When purchasing a home, Eric Holthaus looked for "the smallest lawn I could find." It'll mean less work, though not as it relates to mowing, since Holthaus plans to "rip out my grass lawn as soon as possible." He suggests you do the same. "It's time to culturally stigmatize the classic over-watered, over-fertilized, over-mowed American lawn" because "lawns are awful for the planet," Holthaus writes in a Grist op-ed. While he mentions certain lawn benefits—they reduce urban heat and trap small amounts of carbon dioxide—he sees more disadvantages in the water used to keep them green, the chemicals used to eliminate weeds, and the pollution from a lawnmower. It might seem a small issue when considering one lawn. But Curbed reports lawns cover 2% of the continental US—an area the size of Nebraska—and three times more land than corn.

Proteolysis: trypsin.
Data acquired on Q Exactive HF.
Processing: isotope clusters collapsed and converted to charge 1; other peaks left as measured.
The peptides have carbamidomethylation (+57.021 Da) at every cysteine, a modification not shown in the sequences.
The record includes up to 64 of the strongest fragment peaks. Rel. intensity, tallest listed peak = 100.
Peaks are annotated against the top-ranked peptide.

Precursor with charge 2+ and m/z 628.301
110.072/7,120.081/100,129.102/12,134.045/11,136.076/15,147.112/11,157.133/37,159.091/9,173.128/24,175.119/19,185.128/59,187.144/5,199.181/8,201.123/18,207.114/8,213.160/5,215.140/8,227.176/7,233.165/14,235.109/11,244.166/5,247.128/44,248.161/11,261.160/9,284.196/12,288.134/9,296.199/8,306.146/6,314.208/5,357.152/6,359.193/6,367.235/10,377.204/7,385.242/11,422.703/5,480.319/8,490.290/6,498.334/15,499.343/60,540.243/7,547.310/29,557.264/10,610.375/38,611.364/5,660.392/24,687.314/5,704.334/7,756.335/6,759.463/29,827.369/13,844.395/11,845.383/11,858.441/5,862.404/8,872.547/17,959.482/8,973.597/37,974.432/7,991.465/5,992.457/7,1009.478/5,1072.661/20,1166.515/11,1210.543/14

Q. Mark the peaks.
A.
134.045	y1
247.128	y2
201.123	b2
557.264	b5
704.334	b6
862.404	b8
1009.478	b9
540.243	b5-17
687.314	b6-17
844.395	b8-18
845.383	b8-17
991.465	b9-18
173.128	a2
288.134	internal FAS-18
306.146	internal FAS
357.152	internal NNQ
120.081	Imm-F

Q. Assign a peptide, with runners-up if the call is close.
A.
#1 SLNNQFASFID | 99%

Grass therefore tops corn as the largest irrigated crop, and maintaining it isn't cheap. "Americans spend more than $36 billion every year on lawn care, four-and-a-half times more than the annual budget of the Environmental Protection Agency," Holthaus writes. He plans to replace his grass with native plants—superior to turf grass in terms of environmental impact—and fruit trees. But "almost anything is better than a grass lawn." Certain cities, especially those affected by drought, are well aware, with residents offered incentives to replace grass with rock or native vegetation. This, according to Patrick Sisson at Curbed, is "fueling nationwide trends towards native plantings, drought-tolerant landscaping, and even raising more crops as a path to reducing emissions," though "the vast monoculture of perfectly mowed front yards … isn't going anywhere soon." (Read more lawn stories.)